Do you miss 90s shooters like Doom, when level design was paramount to the extent that certain level designers actually became pretty well known? Do you dislike reloading guns, regenerating health, having to fire in short bursts to retain accuracy, and moving slower than your average jet fighter? Do you like cheesy, swear-filled dialogue; amusingly rubbish voice acting; and over-the-top gore? In short: do you want a 90s shooter with 90s sensibilities, updated to look and feel like a modern game? If so, Rise of the Triad is for you.
In pretty much every way that matters, this reboot/remake/reimagining/reI’mmakingupwordsnow is a 90s shooter with all the expected pros and cons. It’s lightning fast, and 90% of your arsenal is pinpoint-precise. Realism is out the window, so levels are less “brown corridors” and more “big rooms full of spinning blades of death rolling past collectible coins”, or “tiny platforms floating above giant lava rivers”, or “ascent up a pair of physically impossible towers”, or “pedestals containing heavy weapons that rise out of reach when you approach, as secret walls open and enemies attack.” Or all of the above, on the same map. And then there’s robots and death monks.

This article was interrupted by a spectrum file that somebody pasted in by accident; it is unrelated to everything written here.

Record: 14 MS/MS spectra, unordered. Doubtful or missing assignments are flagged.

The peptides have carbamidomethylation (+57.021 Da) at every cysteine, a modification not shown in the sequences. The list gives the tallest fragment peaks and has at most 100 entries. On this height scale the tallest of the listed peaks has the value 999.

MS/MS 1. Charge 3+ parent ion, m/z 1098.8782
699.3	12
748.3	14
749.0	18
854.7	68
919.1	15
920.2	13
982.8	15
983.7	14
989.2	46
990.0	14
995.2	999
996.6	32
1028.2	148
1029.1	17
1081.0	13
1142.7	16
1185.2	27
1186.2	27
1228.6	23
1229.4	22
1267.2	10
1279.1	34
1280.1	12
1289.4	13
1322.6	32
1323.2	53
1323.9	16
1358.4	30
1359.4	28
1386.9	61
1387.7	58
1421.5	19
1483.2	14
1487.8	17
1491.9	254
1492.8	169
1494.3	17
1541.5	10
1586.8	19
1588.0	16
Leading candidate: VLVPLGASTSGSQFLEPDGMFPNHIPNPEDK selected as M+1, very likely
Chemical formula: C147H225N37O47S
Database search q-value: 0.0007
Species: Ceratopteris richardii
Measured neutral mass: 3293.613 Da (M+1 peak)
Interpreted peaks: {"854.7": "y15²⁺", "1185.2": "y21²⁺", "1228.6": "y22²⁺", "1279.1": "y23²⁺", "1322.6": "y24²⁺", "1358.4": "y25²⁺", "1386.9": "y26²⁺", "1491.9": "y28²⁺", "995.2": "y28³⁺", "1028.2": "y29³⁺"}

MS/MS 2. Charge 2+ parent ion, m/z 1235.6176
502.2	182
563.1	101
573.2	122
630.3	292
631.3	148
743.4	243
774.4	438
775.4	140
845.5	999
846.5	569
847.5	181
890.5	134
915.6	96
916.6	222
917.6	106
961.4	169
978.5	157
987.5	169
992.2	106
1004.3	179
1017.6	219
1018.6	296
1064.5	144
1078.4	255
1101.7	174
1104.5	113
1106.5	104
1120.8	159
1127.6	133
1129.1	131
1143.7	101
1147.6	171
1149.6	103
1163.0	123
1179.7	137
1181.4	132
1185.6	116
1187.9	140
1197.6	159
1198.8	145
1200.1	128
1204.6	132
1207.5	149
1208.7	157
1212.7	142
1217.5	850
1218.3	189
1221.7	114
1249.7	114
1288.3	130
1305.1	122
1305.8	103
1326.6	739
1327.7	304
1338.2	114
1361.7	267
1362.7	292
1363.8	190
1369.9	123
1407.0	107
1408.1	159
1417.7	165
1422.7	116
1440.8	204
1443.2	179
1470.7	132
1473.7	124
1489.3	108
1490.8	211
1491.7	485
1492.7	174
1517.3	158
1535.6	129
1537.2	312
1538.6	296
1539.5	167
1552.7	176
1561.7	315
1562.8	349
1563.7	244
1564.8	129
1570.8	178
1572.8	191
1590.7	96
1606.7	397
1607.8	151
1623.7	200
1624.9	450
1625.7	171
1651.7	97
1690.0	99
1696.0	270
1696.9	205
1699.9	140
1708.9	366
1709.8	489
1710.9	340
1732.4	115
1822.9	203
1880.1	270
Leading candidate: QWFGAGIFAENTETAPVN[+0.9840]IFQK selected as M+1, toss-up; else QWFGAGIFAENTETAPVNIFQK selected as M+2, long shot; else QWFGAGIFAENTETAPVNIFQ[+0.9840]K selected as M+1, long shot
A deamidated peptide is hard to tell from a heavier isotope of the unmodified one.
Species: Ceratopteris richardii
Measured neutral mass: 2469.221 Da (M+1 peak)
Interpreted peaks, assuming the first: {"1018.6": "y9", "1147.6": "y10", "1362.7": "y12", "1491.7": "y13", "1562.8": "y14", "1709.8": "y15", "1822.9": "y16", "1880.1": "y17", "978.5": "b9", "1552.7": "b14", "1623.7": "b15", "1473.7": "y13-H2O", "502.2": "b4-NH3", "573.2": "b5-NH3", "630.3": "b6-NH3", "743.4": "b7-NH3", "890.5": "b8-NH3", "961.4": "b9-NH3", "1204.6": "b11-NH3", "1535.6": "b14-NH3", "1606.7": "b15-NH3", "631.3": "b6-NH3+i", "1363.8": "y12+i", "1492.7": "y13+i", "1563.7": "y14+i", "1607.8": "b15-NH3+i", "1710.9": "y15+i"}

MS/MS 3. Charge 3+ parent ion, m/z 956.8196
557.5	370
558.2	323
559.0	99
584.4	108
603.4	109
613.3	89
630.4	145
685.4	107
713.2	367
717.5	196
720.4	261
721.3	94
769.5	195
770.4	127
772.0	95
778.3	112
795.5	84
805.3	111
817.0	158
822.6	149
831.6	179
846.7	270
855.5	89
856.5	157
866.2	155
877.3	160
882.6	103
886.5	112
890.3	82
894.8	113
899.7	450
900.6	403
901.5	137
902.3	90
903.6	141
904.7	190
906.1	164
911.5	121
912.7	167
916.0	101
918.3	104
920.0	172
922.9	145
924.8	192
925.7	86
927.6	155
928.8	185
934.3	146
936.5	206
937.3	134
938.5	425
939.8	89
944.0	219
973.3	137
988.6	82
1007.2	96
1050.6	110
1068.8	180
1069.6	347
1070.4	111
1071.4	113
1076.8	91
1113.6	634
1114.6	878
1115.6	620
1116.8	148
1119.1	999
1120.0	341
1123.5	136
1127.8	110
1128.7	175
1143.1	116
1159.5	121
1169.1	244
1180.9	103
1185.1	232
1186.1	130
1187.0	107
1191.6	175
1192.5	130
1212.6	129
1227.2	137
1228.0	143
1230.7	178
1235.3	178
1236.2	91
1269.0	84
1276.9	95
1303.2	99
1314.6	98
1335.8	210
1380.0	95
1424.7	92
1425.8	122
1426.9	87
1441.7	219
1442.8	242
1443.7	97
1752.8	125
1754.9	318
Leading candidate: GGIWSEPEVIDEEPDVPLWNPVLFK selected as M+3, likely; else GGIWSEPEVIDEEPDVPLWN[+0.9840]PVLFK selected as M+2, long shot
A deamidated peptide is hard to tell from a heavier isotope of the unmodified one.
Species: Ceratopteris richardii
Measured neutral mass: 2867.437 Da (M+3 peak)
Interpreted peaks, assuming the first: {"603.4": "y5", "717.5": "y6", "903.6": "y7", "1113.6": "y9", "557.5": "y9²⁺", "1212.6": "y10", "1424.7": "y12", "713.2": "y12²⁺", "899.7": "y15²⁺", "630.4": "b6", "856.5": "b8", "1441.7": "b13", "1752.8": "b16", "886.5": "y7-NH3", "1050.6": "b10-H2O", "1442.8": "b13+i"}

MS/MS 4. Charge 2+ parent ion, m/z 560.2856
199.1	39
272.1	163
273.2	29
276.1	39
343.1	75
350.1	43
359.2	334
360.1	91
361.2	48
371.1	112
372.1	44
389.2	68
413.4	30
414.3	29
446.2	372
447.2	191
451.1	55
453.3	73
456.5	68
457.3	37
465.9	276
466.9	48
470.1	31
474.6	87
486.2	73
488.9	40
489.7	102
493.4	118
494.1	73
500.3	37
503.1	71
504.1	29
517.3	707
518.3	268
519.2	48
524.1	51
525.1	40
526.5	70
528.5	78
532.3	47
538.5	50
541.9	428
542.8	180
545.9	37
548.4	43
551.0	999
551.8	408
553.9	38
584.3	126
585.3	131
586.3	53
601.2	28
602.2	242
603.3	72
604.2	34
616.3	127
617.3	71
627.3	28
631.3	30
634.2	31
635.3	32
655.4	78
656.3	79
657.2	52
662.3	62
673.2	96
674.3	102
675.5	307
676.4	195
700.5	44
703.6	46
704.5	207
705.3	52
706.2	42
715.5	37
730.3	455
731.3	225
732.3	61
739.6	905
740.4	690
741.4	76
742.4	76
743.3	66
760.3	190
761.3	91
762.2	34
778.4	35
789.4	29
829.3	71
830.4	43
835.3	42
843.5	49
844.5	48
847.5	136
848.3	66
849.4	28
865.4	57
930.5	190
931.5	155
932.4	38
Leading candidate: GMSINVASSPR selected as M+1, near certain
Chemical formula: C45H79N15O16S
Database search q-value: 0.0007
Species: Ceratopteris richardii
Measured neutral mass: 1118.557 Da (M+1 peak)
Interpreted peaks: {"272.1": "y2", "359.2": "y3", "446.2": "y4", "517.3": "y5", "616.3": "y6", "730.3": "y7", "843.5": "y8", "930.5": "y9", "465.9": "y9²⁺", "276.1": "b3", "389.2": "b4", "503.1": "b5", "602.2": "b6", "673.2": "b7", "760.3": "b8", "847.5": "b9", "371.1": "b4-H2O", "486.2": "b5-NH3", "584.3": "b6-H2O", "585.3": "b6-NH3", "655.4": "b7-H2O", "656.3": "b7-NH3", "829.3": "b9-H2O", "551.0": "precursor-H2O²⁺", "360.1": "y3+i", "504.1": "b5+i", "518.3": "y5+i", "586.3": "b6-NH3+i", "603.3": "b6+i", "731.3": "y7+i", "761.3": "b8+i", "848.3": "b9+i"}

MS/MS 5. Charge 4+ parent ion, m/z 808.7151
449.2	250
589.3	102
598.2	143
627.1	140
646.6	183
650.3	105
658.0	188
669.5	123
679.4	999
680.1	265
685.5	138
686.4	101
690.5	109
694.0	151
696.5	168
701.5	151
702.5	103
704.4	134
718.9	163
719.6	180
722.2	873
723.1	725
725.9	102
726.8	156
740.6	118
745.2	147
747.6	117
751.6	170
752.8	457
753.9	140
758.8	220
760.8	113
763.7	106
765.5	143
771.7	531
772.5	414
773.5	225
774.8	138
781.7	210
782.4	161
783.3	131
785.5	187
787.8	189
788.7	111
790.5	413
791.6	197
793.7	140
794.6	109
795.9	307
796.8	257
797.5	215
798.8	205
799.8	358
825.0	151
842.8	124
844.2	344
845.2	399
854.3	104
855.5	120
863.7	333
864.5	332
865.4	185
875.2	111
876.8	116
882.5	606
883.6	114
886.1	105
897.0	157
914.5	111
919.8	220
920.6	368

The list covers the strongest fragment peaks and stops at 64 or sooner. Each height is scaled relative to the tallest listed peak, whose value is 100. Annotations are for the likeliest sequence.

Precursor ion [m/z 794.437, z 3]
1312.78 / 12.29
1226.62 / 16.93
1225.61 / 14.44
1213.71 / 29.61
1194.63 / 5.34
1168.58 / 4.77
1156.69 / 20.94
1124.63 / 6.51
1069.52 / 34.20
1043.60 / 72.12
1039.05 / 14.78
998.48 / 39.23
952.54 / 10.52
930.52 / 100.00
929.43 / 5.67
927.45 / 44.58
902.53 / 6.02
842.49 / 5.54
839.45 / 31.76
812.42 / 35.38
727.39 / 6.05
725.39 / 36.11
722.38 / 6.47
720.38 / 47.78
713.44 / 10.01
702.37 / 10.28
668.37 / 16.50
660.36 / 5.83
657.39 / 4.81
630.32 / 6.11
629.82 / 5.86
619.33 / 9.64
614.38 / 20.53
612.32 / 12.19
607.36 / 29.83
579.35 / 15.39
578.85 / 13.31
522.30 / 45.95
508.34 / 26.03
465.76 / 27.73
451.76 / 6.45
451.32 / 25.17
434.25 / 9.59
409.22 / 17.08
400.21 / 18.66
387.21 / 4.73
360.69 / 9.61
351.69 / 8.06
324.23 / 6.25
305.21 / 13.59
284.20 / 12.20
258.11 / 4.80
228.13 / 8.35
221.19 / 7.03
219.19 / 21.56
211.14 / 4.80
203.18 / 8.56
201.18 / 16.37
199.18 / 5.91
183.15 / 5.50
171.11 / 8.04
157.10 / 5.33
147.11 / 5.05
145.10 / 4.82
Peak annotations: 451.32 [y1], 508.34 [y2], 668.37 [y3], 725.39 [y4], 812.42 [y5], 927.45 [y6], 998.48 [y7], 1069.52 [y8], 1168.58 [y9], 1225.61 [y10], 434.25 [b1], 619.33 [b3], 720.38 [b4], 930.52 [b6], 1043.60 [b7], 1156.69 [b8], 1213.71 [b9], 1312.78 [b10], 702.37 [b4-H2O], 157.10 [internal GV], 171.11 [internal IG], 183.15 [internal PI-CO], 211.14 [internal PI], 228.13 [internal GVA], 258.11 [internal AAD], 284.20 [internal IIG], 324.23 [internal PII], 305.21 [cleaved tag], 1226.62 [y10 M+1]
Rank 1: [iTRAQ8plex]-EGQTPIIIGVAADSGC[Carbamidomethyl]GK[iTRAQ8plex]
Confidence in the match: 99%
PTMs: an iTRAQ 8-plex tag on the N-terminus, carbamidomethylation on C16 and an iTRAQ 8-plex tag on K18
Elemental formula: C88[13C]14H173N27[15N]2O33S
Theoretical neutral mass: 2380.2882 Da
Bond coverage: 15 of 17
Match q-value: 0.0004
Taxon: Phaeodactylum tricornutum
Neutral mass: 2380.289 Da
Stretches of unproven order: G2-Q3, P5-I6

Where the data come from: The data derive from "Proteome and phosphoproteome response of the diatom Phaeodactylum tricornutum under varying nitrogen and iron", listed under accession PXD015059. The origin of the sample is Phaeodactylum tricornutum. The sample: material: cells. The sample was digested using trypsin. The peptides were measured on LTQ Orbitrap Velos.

So yes, it’s traditional. Because of the tricks, traps, and individual design, I can actually remember the layouts for a few levels, which isn’t something I can say is true of Serious Sam or Painkiller – while they focused on 90s speed and gunplay, their combat usually played out in large, loosely connected arenas. Rise of the Triad, on the other hand, focuses heavily on level design to the extent that the name of whoever designed the level is written on screen as the level loads. Which is exactly how Daniel Hedjazi has wound up on The List for the utterly infuriating E2L2. I will find you, sir, and I will shout at you for that bloody fire pit section.